The kidneys are part of your urinary tract system, and their job is to control the fluid and chemical levels in the body by cleaning the blood.
The kidneys have the important role of creating urine from the waste and the excess fluid in the body. Sometimes however, the urine in your body contains a high level of minerals and salts that form hard deposits inside your kidneys. These hard deposits are known as kidney stones. They are formed when there is not enough liquid in the urine to dilute out waste chemicals, such as calcium, oxalate and phosphorous. Kidney stones are much more likely to develop if you do not drink enough fluid.
As the urethra is smaller than the stone, passing a kidney stone can be a painful process. Some kidney stones of a large stone will not pass without the help of a physician.
People with kidney stones also often experience the following symptoms:
- Pain in the lower abdomen
- Pain when urinating
- Red, pink or brown tinted urine
- Urine that is cloudy
- Passing tiny amounts of urine
- An intense need to empty the bladder
- Nausea and vomiting
24-year-old Jack looks back on his experience with kidney stones, stating “it was the worst pain ever. I’ve had two back surgeries and would rather have another one than deal with stones. However, I waited until I literally would rather die than go through the pain of waiting, and it could’ve been prevented if I’d gone earlier to prevent the excruciating pain”.
In 2016, it was revealed that one in seven people are now likely to require hospital treatment for kidney stones. Many people are set to suffer the consequences with a significant strain being placed on the NHS. The rise of obesity in the UK is thought to be one contribution to this. There is a direct link between being overweight or obese and the development of kidney stones. With obesity set to increase significantly over the upcoming years, the condition is expected to continue rising.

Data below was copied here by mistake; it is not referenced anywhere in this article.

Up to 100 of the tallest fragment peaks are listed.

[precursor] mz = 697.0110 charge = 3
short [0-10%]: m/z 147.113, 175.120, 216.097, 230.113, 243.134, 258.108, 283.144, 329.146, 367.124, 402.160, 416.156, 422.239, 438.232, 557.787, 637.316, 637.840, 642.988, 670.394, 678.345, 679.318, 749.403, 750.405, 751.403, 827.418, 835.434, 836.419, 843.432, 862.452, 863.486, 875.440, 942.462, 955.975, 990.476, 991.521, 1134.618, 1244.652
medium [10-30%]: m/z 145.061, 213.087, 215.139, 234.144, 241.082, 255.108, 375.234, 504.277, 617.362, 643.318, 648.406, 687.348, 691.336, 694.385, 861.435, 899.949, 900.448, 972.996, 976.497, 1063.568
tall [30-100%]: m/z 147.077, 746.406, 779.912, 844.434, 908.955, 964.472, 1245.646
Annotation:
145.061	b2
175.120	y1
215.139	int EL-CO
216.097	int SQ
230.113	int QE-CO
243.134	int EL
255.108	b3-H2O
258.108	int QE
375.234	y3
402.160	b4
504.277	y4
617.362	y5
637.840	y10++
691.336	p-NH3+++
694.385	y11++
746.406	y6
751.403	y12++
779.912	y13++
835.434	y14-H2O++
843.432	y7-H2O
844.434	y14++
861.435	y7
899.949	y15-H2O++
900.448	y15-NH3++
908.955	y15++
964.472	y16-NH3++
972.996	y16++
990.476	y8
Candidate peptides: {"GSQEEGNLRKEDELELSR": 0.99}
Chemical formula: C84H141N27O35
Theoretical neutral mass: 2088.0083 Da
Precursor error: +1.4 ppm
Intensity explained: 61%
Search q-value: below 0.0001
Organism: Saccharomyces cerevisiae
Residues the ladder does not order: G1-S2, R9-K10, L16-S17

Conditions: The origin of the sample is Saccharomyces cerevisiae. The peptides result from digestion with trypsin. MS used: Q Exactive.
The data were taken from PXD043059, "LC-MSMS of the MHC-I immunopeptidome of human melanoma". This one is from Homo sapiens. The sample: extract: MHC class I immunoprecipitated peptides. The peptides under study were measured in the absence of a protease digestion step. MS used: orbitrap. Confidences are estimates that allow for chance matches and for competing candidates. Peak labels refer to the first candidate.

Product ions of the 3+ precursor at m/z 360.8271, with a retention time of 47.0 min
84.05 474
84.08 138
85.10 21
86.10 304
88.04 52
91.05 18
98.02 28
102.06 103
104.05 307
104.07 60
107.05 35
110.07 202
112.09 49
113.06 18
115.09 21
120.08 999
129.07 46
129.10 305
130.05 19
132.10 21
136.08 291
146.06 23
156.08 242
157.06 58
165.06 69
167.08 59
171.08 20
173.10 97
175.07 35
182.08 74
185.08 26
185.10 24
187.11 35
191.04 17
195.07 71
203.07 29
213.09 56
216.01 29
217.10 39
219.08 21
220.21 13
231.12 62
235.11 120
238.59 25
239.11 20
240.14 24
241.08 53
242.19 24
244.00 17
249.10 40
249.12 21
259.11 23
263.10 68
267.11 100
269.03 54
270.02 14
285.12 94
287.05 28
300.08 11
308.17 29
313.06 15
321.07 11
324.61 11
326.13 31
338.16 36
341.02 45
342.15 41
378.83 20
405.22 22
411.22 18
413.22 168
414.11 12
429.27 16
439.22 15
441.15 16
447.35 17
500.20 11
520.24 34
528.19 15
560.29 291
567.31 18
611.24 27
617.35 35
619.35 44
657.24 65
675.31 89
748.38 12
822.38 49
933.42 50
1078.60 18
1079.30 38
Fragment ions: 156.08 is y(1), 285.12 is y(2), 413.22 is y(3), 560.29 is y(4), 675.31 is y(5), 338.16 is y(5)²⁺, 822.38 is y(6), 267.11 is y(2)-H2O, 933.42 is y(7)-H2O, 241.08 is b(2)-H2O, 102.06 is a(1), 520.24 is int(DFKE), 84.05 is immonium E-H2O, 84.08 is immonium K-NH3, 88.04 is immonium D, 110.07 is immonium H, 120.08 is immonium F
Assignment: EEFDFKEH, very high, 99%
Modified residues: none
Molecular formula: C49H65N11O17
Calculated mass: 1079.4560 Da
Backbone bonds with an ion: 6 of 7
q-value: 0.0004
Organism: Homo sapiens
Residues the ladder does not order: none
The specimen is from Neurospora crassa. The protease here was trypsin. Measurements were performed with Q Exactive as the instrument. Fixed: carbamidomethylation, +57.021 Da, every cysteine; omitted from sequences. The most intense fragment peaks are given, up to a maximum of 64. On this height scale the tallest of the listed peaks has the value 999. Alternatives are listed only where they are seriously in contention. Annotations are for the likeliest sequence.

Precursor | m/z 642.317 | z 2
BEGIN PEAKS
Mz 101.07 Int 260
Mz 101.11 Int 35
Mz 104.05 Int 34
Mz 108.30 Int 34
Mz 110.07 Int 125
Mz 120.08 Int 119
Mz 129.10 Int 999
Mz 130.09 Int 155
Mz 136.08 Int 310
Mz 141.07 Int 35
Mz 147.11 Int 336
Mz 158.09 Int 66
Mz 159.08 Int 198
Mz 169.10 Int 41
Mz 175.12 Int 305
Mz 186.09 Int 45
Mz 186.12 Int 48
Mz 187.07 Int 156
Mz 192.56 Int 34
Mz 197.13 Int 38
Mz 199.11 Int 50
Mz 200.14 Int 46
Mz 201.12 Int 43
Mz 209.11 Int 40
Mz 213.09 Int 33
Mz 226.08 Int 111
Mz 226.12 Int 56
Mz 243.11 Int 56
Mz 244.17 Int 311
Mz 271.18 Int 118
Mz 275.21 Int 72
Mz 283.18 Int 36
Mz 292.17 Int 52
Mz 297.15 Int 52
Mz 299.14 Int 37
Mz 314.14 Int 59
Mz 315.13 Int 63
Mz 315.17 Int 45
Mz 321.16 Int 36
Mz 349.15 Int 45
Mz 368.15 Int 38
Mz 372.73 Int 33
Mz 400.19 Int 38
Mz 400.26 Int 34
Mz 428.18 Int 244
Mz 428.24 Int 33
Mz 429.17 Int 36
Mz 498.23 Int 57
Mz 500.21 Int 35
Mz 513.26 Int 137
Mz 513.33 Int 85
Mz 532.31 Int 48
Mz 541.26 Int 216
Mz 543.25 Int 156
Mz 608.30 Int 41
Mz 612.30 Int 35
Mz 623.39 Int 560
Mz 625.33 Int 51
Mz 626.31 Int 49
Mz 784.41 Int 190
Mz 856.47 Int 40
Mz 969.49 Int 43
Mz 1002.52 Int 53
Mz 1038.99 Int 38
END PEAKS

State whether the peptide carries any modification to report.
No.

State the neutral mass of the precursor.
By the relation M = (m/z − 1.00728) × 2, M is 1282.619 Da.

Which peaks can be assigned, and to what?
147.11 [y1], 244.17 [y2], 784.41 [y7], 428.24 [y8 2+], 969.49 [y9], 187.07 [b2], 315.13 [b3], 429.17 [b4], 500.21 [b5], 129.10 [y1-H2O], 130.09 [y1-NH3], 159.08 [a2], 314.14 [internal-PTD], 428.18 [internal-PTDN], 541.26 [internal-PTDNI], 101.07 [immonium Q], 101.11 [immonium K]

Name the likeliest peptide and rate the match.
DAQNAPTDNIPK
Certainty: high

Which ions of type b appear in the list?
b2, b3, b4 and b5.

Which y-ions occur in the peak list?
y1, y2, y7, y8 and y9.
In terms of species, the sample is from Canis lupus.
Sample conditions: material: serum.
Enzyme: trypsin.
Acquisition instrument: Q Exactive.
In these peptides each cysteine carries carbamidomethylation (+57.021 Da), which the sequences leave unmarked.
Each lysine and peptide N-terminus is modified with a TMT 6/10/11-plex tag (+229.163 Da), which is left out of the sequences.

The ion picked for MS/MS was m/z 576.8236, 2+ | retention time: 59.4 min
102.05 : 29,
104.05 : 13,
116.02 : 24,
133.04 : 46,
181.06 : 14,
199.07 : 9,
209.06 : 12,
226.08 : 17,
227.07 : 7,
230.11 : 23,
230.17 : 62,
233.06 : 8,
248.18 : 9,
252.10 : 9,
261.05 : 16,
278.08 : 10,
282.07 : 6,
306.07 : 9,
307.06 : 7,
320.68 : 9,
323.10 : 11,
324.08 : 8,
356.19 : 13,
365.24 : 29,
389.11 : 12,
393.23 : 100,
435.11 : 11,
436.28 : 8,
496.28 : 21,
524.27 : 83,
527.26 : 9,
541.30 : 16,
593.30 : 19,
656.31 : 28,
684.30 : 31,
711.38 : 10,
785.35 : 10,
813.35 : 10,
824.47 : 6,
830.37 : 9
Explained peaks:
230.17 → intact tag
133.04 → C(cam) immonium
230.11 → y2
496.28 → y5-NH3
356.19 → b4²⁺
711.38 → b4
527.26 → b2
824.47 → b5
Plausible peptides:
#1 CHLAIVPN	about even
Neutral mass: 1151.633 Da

Kidney Stones and Urinary Incontinence
Kidney stones can actually contribute to urinary incontinence, as they travel down the tubes leading from the kidneys to the bladder. This can sometimes create blockages, which makes it hard to pass urine. They can also cause a need to urinate constantly. Larger kidney stones can often also cause a significant pain in your stomach or groin. They can also cause a feeling of sickness and even vomiting.
The most common type of incontinence that people with kidney stones experience is urge incontinence. Kidney stones can make you feel an urgent need to use the bathroom, which can lead to leaks and accidents.
Did You Know:
Once someone's had one kidney stone, they have about a 50/50 chance of getting another
Preventing Kidney Stones
Some individuals are more likely to develop kidney stones, due to heredity or having stones before. However, you can take several measures to prevent kidney stones.
- Maintain a healthy weight. Studies have found that keeping a healthy weight can actually reduce your risk for kidney stones. In particular, eating less salty food and more fruit and vegetables can improve kidney health.
- Make hydration a priority. Ensure you drink enough water, as this can improve kidney health and ensure it is better able to filter calcium.
- Watch your sugar and salt intake. This is particularly important if you have previously suffered with kidney stones. Make sure you avoid foods that are very high in salt and sugar.
- Increase your calcium intake. Getting too little calcium in your diet can cause oxalate levels to rise and cause kidney stones. Ideally, obtain calcium from foods, since some studies have linked taking calcium supplements to kidney stones. It is recommended that men aged 50 and older should get 1,000 milligrams (mg) of calcium each day, along with 800 to 1,000 international units of vitamin D, which helps the body absorb calcium.